November 24, 2014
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Then & Now
Beating the Bosses
Don D'Amato
Courtesy Dorothy Mayor Collection
As a result of the 1913 division of Warwick, the high school went to West Warwick and the Apponaug Grammar School became the Warwick High School until it burned in 1927.

Two of the key figures in leading the fight for separation were Walter G. Hartford and Patrick Henry Quinn. Hartford took the initiative and formed the Warwick Division Club, made up of some of the town’s leading citizens. He called for a general referendum on the issue and even offered to pay for the cost. IN 1913 Hartford defeated Warwick Senator Walter A. Brown on the single issue of dividing the town, and the State Legislature, no longer controlled by Brayton, who had died in 1910, was willing to move in that direction.

While Hartford’s work in the legislature about the division, it was made possible only through the political maneuvering of the brilliant lawyer Patrick H. Quinn, the son of an Irish immigrant.

Quinn’s record in the late 19th and early 20th centuries was truly impressive. In 1898 he was elected secretary to the Democratic State Central Committee and later became its chairman. For 10myears he also served as chairman of the Warwick Democratic Town Committee. In 1899, despite the fact he was a Democrat, he was named town solicitor.

Quinn’s control over the financial town meeting was the key in bringing the pressure to bear for a division of Warwick. When he discovered I 1908 that the Republican town treasurer, Herbert W. Barber, acting on Republican Town Council recommendations, was paying each council member $200 per year rather than the $50 voted at the town’s financial meeting, Quinn took positive action. He brought suit in Superior Court and eventually in the Supreme Court, where, in the case of Quinn v. Barber, Town Treasurer, an injunction was granted against Barber. This was a major breakthrough for the cause of separation and indicated that it was possible to win a case against the firmly-entrenched establishment.

Quinn and Hartford were rewarded for their efforts in 1913 when the Republican General Assembly granted permission for Warwick to be divided and incorporated West Warwick as a town. The Republican governor at the time, Aram Pothier, appointed Hartford, Quinn, Charles A. Wilson, William P. Sheffield and Oliver A. Langevin to a five-man commission to complete the process of separation.

In 1913, when the town was divided, Warwick’s municipal assets were divided as equally as possible. Of the two major assets, West Warwick received the high school, Warwick kept the Town Hall. Other assets were carefully appraised and divided even to the stationery supplies on hand. When it came to the question of the town debt, West Warwick assumed a debt of $300,000 and Warwick’s share was determined to be $224, 114. both bonds were retired on July 1, 1944.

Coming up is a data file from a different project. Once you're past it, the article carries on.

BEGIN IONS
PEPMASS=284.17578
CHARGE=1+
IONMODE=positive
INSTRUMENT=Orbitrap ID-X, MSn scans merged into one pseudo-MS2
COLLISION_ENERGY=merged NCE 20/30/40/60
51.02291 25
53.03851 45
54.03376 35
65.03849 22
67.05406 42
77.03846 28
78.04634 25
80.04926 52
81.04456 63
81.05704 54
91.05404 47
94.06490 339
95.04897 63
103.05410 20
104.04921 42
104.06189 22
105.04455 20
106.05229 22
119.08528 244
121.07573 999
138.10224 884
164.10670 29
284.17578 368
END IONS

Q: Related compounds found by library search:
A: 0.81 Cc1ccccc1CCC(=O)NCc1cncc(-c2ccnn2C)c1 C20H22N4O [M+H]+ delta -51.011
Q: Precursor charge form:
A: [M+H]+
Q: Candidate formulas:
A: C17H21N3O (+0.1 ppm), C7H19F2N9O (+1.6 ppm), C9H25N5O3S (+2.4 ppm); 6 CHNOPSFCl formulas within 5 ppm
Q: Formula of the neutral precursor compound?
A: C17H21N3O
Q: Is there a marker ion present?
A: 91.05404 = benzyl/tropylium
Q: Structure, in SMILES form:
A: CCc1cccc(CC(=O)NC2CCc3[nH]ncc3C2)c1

When Warwick ceded the 8.3 square miles to the new town of West Warwick, she lost the mill villages of Crompton, Centreville, Arctic, Riverpoint, Clyde, Phenix and a large portion of Natick. With these villages gone, Warwick’s industrial base was centered around the important mill villages of Pontiac, Hillsgrove and Apponaug. The old town went from a population of over 26,000 to 13,000 and lost three of her five representatives in the General Assembly.

In addition to losing the industrial area, the stores, shops and theaters were gone as well. Two of the largest retail stores at the time were the Star Clothing House (St. Onge) and Sinnot’s Clothing Store in Arctic. While most of Warwick’s mill workers and farmers wore simple and durable garments, businessmen and the more affluent were going to Providence or Arctic to get the latest styles. Suits in Arctic sold for as little as $9; derbies, fedoras and straw hats for a dollar or two; and shoes for men and women could be bought for two or three dollars.

While men’s suits tended to be conventional and mostly black, brown or gray, women’s fashions were becoming more daring for those who could afford it. Women wore very large hats and “hobble” skirts, which were often so narrow that walking was difficult. Lace garments were coming into vogue and, for those who dared, there were V-neck blouses, commonly called “pneumonia” blouses.

By mutual agreement, when the high school went to the new town, the Warwick students in the class of 19813 were allowed to graduate as scheduled. They had already paid their senior dues of 15 cents per month and were entitled to the senior banquet, prom and graduation. The only hall large enough at the time to accommodate the large crowd that gathered was Thornton’s Theatre, then known as the “Opera House,” in Clyde.

Despite the split, the young men of West Warwick headed for Rocky Point on the trolleys every Saturday night and, as former governor Robert E. Quinn observed in a 1953 interview, “Friday night was band concert night at Arctic, Phenix and Crompton. The crowds were so large that it was impossible to walk on the sidewalks.” During the summer people were flocking to Rocky Point to enjoy dining at the Shore Sinner Hall, which was out over the water and supported by pilings. Those very fortunate ones, such as Joseph Fitzpatrick’s family, were able to spend the summer at the Rocky Beach campgrounds when a season’s rental was about $25.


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